Key to evaluating the consequences of woody plant encroachment on water and carbon cycling in semiarid ecosystems is a mechanistic understanding of how biological and non-biological processes influence water loss to the atmosphere. To better understand how precipitation is partitioned into the components of evapotranspiration (bare-soil evaporation and plant transpiration) and their relationship to plant uptake of carbon dioxide (CO2) as well as ecosystem respiratory efflux, we measured whole plant transpiration, evapotranspiration, and CO2 fluxes over the course of a growing season at a semiarid Chihuahuan Desert shrubland site in south-eastern Arizona. Whole plant transpiration was measured using the heat balance sap-flow method, while evapotranspiration and net ecosystem exchange (NEE) of CO2 were quantified using the Bowen ratio technique.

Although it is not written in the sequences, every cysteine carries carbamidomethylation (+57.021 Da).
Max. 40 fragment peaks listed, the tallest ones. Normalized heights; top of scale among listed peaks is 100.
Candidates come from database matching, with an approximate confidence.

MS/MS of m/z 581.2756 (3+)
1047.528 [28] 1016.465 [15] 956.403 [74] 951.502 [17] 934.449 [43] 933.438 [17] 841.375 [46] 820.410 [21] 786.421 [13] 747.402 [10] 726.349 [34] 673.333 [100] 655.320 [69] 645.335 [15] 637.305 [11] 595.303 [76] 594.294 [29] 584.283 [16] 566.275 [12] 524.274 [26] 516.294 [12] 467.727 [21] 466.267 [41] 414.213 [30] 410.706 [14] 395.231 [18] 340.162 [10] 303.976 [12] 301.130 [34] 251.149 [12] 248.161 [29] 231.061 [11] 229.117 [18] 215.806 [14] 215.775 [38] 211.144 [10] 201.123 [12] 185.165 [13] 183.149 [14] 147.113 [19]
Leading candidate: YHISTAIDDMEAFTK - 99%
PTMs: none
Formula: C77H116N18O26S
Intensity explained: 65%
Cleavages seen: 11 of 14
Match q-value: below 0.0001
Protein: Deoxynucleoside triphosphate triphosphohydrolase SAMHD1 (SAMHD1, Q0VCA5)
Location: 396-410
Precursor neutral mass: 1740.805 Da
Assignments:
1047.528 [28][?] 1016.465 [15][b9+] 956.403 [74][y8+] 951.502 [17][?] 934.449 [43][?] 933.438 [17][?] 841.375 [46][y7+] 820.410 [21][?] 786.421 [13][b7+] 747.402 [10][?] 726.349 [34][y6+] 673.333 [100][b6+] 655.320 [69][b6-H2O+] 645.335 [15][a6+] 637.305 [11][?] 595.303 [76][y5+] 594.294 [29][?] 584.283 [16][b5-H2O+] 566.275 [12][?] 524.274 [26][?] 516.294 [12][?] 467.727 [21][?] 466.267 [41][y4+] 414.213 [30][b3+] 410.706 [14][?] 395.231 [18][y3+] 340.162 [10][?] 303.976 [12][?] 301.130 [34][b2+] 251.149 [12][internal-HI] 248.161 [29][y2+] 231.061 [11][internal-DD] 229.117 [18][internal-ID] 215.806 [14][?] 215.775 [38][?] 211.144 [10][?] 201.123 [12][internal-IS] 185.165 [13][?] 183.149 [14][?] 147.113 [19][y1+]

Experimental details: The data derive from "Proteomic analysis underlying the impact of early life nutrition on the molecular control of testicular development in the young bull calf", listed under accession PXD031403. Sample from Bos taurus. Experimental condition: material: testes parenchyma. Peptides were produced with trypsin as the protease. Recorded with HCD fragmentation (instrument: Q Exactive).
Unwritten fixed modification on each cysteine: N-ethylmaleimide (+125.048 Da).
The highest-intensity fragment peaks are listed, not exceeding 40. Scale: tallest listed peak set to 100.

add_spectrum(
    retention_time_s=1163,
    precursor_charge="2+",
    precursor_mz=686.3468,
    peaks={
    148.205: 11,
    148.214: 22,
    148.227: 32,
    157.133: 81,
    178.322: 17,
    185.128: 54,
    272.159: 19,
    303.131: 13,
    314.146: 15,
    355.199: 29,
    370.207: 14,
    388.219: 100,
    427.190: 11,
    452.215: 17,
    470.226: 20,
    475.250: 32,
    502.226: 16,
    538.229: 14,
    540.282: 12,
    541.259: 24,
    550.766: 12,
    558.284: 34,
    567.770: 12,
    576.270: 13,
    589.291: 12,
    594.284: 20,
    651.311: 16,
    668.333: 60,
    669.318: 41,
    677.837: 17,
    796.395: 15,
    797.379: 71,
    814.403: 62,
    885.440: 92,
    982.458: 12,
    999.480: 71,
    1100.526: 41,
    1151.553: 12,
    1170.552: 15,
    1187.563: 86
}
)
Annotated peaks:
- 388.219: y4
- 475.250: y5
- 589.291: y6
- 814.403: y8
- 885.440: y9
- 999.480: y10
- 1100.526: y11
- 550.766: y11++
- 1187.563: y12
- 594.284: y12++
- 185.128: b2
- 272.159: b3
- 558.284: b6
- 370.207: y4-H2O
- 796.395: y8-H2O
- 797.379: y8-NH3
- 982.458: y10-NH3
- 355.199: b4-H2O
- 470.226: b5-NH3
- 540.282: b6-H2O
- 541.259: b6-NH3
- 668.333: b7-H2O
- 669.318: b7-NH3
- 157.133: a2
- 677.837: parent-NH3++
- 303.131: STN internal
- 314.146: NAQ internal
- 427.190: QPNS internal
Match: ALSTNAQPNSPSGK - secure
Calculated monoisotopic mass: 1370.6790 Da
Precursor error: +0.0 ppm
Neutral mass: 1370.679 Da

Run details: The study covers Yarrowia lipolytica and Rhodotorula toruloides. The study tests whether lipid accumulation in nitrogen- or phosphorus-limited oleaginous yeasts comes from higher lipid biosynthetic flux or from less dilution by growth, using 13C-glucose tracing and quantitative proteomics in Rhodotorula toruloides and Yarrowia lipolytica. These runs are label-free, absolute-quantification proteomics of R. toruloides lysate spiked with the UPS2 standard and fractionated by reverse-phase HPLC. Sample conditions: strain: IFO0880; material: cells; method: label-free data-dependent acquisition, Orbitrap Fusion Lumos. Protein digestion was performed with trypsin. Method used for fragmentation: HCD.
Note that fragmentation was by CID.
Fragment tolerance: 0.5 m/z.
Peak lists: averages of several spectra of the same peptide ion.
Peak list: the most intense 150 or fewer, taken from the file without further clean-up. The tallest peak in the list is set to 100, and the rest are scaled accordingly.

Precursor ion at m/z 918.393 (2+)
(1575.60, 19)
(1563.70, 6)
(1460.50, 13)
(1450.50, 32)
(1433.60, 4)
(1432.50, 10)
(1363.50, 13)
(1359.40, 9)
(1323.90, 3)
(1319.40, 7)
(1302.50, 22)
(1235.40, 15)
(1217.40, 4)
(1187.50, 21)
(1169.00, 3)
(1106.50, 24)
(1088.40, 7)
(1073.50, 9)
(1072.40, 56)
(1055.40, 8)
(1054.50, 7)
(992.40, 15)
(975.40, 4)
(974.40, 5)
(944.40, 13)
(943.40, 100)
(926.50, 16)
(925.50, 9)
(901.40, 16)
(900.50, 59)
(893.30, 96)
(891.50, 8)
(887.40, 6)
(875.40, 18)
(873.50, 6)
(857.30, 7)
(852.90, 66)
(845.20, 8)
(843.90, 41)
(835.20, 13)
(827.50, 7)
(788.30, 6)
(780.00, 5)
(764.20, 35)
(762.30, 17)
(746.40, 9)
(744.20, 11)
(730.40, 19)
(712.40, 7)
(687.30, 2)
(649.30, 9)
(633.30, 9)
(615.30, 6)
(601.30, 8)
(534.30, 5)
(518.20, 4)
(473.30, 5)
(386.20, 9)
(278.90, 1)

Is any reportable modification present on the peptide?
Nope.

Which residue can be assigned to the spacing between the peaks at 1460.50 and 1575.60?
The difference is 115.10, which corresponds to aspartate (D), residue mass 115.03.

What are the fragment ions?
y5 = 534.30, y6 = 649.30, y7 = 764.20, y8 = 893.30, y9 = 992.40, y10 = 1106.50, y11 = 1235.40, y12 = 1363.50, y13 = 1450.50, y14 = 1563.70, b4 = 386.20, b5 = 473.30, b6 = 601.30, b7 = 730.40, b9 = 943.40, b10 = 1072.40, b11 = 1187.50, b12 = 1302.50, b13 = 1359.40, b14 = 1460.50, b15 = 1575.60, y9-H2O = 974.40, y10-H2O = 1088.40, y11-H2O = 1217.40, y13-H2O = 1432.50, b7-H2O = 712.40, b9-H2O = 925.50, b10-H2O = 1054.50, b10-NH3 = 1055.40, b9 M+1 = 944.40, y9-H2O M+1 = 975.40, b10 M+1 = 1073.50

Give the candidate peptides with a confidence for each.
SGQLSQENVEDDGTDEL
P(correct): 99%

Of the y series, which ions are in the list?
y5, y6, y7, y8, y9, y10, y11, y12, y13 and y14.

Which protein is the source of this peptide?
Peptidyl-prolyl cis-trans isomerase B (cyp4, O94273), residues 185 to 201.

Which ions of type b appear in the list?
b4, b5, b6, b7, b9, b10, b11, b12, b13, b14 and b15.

Before the summer rainy season began, all water and CO2 fluxes were small. At the onset of the rainy season, evapotranspiration was dominated by evaporation and CO2 fluxes were dominated by respiration as it took approximately 10 days for the shrubs to respond to the higher soil moisture content. During the growing season, periods immediately following rain events (<2 days) were dominated by evaporation and respiration while transpiration and CO2 uptake peaked during the interstorm periods. The surface of the coarse, well-drained soils dried quickly, rapidly reducing evaporation. Overall, the ratio of total transpiration to evapotranspiration was 58%, but it was around 70% during the months when the plants were active. Peak respiration responses following rain events generally lagged after the evaporation peak by a couple of days and were better correlated with transpiration. Transpiration and CO2 uptake also decayed rather quickly during interstorm periods, indicating that optimal plant soil moisture conditions were rarely encountered. NEE of CO2 was increasingly more negative as the growing season progressed, indicating a greater net uptake of CO2 and greater water use efficiency due mainly to decreases in respiration. Copyright © 2006 John Wiley & Sons, Ltd.